On 23.11.2016 22:43, Mark Cave-Ayland wrote:
On 22/11/16 07:58, Thomas Huth wrote:
But if you want the full-blown Open Firmware interface, you either have got to construct the device tree in Forth (AFAIK), or you've got to use some other magic to translate a FDT to an Open Firmware device tree, for example. Not sure about OpenBIOS, but at least SLOF has some code already to transform an FDT into an Open Firmware DT, so you might want to peek there: https://github.com/aik/SLOF/blob/master/board-qemu/slof/fdt.fs
Funnily enough one of the conversations I had with Ben a while back was as to whether it was worth switching OpenBIOS to libfdt.
While it works well for the tree properties, I'm not exactly clear how it would work in the case of binding Forth words into the device tree nodes (e.g. as in https://github.com/openbios/openbios/blob/ef8a14e8afb47635c9c5f7524a52c32518...) and other arbitrary C functions without getting messy.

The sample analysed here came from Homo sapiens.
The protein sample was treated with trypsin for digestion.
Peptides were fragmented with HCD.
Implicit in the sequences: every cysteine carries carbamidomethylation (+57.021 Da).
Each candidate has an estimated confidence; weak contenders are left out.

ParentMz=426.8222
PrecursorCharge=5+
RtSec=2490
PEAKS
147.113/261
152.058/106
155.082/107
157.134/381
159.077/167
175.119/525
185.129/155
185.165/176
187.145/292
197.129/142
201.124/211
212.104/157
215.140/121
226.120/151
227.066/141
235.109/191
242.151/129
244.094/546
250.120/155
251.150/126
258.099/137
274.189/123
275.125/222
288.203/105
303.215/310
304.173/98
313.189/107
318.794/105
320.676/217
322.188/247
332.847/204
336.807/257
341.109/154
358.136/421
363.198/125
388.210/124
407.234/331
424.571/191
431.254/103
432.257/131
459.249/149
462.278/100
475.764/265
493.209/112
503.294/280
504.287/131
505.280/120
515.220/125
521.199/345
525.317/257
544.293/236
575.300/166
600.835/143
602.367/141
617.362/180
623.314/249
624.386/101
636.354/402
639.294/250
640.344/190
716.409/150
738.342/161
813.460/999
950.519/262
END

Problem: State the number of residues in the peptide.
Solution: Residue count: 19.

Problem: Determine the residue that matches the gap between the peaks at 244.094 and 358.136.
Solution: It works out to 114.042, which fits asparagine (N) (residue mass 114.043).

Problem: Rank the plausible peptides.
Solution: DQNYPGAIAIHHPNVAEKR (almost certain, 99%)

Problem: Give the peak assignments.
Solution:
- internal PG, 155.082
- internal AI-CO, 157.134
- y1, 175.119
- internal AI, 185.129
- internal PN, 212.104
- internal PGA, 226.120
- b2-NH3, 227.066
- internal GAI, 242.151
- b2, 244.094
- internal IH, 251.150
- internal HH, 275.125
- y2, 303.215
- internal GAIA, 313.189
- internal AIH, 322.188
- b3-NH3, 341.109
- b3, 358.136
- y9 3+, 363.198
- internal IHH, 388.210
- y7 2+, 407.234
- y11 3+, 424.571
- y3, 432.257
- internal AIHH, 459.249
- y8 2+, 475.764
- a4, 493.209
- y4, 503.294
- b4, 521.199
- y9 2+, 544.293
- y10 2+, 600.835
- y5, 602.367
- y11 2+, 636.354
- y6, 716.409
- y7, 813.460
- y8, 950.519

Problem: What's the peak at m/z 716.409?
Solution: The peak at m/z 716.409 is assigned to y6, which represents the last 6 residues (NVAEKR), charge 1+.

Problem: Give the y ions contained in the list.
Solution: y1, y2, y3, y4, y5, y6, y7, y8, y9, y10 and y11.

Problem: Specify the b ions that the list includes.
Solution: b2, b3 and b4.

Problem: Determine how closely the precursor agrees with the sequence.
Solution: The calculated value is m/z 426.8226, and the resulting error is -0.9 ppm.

How does SLOF cope with this?
SLOF transforms the FDT from QEMU to its internal, Forth-based representation once, then adds some necessary Forth words manually where required. E.g. have a look at the end of this file here:
It's doing things like this to add missing words:
s" /aliases" find-device : open true ; : close ; device-end
Once the device tree is in place, the FDT is discarded and never used again.
IMHO, libfdt is nice if you need to create a FDT only once (e.g. to pass it to the OS), or if you only need to read from a FDT, but it is not very well suited for dynamic manipulations - and since there is also no concept of device tree node functions (Forth words) in here, it does not make too much sense to completely base an Open Firmware implementation on this library. For your firmware-internal representation, you better use something else, and not a FDT.